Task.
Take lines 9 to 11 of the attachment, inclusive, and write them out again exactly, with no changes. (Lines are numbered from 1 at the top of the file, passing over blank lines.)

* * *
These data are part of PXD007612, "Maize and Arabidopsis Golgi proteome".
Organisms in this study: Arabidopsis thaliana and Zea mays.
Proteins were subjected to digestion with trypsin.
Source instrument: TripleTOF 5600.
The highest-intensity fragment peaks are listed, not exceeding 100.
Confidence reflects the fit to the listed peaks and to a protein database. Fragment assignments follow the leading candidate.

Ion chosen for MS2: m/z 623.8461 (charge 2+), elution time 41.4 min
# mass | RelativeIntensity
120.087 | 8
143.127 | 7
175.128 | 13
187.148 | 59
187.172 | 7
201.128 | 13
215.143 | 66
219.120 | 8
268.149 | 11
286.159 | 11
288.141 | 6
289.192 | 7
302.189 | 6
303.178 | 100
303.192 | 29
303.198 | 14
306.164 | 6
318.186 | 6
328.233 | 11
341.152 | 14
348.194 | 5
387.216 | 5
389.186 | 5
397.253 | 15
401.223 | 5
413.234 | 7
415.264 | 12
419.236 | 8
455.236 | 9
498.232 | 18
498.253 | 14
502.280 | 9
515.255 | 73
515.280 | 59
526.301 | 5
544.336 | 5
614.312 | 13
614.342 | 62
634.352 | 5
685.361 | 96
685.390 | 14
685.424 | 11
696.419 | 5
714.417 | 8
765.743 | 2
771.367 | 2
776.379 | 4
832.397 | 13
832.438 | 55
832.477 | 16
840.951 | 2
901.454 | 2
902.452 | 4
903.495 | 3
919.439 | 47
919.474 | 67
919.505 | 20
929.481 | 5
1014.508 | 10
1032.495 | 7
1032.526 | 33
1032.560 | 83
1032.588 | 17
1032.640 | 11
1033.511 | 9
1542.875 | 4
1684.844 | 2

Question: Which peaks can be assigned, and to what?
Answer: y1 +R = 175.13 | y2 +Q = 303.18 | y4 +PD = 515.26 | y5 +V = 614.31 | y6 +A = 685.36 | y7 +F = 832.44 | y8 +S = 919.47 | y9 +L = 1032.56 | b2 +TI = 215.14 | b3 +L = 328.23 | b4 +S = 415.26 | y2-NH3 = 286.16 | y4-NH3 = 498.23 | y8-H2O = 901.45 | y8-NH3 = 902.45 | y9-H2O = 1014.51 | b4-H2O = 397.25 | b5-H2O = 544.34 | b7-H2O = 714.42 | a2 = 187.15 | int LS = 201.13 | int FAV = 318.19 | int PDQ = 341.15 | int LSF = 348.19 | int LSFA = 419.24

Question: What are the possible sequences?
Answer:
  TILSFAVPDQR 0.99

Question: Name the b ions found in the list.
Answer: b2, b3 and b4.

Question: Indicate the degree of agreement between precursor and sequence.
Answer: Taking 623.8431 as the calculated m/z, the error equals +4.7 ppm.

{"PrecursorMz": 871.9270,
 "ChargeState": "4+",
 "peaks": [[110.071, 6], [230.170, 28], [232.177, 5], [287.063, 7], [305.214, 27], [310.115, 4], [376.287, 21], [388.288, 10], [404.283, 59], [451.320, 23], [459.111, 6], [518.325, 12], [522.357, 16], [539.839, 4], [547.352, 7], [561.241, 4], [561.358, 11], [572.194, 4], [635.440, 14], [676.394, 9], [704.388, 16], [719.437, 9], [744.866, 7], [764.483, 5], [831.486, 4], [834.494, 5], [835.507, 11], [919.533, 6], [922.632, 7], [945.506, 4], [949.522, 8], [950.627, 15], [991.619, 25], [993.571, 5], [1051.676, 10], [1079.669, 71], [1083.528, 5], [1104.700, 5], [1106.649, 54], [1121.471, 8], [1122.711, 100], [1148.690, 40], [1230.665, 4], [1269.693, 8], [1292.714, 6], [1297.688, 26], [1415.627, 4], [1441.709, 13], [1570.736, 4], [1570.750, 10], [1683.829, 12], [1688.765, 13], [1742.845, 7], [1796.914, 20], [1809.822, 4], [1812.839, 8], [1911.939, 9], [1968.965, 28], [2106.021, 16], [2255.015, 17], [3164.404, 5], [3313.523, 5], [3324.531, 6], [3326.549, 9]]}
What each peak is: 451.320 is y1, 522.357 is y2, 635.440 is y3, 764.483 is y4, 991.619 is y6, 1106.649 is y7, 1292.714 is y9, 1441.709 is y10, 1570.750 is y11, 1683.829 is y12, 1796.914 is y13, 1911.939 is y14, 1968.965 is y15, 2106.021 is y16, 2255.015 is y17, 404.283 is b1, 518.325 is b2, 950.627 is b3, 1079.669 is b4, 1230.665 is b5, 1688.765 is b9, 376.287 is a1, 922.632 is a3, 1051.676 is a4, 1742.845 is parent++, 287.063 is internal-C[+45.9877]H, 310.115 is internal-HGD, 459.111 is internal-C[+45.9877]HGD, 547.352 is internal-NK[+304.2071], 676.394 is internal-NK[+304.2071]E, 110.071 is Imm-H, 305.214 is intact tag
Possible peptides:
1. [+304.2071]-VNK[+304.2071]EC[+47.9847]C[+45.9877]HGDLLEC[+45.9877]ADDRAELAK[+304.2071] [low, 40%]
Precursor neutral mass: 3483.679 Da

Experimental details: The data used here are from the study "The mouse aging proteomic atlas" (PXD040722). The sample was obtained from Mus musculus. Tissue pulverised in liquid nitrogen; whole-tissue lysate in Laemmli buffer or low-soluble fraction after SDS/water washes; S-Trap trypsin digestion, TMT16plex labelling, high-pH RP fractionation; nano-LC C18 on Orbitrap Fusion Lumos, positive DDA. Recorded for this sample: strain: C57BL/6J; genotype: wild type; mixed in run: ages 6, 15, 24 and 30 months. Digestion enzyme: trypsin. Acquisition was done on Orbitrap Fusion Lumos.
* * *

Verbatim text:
120.087 | 8
143.127 | 7
175.128 | 13